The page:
WASHINGTON – The son of a fallen Marine, whose grief-stricken face became an iconic image of the war in Iraq in 2007, was presented with a scholarship Wednesday, along with more than 2,330 other young people whose parents served in the Marine Corps or Navy.


In total, the Marine Corps Scholarship Foundation awarded $7.7 million in scholarships for college or technical education programs.


“Our mission is to honor Marines by educating their children,” said Foundation President and retired Lt. Gen. Robert Ruark. “The Marine Corps Scholarship Foundation, just like Marines on the battlefield or in peacetime, leaves no Marine family in need behind.”


Scholarship recipients come from all over the country and attend more than 900 different colleges and technical schools. The average cost of attending two- and four-year colleges and universities rose 65 percent over the last 20 years, according to the Department of Education.


When Staff Sgt. Marcus A. Golczynski was killed in action in Iraq in 2007, his wife, Heather, said she couldn’t imagine how she would raise their son Christian alone.


“It does indeed take a village,” said Golczynski. “And I am glad my village includes the Marine Corps.”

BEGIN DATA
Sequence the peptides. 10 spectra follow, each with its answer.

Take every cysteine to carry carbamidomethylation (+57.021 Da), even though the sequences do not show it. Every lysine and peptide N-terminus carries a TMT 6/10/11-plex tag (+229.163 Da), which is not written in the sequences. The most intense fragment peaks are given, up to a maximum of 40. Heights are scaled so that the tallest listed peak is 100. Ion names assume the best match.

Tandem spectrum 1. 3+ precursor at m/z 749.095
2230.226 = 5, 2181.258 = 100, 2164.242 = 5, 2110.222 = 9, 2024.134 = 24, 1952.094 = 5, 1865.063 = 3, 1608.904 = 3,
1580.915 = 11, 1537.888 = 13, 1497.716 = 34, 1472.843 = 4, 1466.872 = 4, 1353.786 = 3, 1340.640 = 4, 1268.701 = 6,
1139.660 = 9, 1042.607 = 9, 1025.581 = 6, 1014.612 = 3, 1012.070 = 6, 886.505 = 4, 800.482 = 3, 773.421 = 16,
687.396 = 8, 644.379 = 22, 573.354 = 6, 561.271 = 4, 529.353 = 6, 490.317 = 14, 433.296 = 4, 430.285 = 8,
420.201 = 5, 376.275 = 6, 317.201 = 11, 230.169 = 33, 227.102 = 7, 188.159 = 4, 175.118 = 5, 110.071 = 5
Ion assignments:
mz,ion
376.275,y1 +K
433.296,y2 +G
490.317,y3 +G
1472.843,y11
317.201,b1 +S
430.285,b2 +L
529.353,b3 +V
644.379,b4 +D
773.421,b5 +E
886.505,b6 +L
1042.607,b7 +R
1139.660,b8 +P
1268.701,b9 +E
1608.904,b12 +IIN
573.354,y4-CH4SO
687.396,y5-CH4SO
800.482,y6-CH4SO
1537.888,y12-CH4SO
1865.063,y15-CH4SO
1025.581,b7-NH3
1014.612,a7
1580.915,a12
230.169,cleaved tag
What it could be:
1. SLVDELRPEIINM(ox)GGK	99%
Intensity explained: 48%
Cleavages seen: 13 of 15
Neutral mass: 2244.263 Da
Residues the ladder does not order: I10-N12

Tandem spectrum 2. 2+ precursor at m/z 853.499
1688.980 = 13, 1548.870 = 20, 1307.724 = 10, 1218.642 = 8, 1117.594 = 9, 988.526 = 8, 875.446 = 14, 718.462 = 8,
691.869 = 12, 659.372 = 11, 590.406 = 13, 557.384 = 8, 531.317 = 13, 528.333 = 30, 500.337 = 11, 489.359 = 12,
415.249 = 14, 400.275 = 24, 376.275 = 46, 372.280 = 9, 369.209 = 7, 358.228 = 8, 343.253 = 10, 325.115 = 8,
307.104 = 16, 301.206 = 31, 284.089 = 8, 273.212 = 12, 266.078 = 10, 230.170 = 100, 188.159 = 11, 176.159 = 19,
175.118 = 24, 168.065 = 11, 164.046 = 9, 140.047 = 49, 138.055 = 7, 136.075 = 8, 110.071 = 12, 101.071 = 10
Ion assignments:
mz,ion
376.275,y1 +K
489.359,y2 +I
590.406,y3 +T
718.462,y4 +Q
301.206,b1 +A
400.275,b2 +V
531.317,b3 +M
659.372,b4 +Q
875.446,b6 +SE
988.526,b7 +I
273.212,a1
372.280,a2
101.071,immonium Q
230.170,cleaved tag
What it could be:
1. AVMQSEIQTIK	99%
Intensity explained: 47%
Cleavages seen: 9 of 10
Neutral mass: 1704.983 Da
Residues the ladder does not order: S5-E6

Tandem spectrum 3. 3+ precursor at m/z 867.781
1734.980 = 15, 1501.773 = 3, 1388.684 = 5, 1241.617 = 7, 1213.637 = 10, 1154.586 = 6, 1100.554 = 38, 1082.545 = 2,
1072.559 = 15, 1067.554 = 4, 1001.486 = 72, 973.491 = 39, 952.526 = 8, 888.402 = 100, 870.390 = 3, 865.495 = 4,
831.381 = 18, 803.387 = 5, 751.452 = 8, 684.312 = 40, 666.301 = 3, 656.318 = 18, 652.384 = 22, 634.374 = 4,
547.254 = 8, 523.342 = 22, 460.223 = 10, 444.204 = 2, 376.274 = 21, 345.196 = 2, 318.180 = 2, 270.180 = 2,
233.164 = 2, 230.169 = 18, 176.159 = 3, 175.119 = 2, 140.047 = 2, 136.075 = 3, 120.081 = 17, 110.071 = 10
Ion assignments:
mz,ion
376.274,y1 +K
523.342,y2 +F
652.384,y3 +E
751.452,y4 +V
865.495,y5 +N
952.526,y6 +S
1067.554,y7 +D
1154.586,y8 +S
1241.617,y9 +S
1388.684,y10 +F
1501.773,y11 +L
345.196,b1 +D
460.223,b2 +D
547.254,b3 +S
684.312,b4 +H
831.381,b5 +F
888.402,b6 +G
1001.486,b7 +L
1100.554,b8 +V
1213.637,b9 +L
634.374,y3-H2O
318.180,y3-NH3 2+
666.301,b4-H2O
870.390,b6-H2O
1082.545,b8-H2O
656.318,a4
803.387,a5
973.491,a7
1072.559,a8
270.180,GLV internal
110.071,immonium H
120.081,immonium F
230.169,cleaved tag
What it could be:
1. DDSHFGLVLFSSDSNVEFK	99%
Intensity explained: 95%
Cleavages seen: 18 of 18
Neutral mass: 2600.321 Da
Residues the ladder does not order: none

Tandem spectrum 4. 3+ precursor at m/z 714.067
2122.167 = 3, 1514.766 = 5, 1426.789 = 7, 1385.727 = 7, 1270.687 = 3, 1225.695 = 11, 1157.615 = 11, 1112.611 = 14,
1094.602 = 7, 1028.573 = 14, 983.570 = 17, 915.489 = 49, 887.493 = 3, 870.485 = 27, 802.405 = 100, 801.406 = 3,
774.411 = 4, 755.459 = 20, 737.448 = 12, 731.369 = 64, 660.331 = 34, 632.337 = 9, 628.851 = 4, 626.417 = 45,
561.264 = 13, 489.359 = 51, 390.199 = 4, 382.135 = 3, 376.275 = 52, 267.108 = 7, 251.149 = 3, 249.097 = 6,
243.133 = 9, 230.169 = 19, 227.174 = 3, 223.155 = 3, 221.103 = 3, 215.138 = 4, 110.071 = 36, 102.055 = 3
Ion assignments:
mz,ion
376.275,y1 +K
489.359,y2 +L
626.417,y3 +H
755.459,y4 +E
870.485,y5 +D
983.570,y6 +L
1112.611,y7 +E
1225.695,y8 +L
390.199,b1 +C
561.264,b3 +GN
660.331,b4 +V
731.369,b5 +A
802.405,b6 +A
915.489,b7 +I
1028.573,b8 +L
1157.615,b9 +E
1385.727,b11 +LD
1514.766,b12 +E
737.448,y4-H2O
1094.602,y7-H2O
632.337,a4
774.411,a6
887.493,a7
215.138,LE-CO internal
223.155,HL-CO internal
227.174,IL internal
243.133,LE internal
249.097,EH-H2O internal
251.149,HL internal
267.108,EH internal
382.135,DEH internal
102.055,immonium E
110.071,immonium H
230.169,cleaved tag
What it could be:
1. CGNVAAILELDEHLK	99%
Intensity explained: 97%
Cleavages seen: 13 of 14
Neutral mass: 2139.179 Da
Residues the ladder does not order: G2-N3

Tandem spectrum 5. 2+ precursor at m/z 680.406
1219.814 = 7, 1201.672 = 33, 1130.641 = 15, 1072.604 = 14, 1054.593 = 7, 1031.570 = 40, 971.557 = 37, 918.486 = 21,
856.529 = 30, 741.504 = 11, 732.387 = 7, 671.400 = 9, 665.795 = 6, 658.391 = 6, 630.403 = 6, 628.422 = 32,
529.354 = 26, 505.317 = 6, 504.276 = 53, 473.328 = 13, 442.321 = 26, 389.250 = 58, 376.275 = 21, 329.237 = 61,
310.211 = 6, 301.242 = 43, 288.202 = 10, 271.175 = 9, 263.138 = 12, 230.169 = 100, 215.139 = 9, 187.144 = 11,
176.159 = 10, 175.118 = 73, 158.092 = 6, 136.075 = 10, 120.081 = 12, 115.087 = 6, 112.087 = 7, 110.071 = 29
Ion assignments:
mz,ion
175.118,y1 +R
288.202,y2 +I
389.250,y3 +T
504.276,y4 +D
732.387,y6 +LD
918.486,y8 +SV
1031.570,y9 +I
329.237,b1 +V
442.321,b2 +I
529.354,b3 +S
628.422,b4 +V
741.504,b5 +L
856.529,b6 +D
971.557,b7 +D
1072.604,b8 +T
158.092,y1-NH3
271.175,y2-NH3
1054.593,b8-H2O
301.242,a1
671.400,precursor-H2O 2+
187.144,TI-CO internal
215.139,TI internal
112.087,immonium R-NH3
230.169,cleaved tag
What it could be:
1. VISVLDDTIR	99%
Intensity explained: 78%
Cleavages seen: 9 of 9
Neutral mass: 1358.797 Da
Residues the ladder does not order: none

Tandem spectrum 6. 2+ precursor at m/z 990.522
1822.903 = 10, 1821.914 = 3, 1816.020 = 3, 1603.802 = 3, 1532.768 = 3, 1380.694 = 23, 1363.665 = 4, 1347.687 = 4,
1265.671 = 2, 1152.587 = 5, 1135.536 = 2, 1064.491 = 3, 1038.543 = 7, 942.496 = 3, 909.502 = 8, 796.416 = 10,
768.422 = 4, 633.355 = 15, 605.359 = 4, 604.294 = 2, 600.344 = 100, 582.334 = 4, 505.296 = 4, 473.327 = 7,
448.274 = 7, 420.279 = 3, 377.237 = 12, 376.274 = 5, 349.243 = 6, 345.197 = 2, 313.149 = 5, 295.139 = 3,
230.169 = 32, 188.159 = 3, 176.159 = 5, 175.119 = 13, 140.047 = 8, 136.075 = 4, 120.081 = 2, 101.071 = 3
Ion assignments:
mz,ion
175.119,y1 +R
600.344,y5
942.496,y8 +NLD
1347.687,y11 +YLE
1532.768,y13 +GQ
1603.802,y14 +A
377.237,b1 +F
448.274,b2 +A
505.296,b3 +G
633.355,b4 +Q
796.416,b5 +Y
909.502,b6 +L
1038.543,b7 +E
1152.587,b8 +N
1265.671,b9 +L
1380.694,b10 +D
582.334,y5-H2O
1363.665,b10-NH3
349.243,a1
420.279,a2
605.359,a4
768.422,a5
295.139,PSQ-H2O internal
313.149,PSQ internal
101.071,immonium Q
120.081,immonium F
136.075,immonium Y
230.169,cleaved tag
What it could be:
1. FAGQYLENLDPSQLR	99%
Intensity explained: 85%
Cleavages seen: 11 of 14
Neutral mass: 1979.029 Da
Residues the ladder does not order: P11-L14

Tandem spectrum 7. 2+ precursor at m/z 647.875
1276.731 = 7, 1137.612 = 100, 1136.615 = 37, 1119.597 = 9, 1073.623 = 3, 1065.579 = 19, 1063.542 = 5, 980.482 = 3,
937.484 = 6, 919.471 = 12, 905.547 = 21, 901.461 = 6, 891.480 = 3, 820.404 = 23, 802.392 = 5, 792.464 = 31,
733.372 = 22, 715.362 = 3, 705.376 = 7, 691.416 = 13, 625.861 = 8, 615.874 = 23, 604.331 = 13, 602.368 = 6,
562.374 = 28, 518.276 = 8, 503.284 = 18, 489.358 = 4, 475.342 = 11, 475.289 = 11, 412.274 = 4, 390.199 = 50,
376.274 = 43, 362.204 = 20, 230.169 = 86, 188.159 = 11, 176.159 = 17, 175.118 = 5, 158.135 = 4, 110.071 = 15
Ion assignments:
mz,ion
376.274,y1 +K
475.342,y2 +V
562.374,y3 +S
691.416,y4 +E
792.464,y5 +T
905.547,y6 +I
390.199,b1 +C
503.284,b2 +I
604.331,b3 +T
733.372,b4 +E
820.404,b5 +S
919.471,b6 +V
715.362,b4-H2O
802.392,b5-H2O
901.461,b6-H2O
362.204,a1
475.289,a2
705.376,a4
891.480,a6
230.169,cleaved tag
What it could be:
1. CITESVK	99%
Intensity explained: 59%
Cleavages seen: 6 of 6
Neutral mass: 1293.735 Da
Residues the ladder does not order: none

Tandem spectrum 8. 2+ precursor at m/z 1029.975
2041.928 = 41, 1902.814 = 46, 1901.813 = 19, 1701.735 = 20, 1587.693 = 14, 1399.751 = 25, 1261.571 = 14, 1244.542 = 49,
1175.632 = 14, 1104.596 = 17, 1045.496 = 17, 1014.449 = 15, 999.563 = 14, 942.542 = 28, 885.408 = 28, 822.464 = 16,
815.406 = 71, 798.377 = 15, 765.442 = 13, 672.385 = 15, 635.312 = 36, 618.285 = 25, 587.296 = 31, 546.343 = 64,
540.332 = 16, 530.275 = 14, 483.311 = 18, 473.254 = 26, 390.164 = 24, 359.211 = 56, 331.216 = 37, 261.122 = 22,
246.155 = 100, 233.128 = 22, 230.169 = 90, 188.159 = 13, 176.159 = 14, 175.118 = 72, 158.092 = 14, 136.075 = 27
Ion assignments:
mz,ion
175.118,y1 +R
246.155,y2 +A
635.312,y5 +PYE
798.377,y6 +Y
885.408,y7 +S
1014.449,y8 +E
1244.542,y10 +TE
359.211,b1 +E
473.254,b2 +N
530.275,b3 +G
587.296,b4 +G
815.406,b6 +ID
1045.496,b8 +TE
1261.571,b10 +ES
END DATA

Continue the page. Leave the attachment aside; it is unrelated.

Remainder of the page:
Christian was 8 years old when Lt. Col. Ric Thompson presented him with the flag that had been on his father’s casket at the funeral. His expression of grief was captured in a photo that soon became a well-known symbol of the cost of the war.


Eleven years later, the little boy in the photo is now dating, playing football and lacrosse, and pursuing a degree at the University of Alabama, his mother said. On Wednesday, he received his third scholarship from the foundation, which he will use toward a degree in Management Information Systems.


The mother and son live in Crofton, Maryland, and Heather said she could not have afforded to send Christian to an out-of-state college without the foundation’s financial support.


Since its creation, the Marine Corps Scholarship Foundation has provided more than 40,000 scholarships, valued at nearly $125 million, and the group claims the mantle of the top provider of need-based scholarships for military children.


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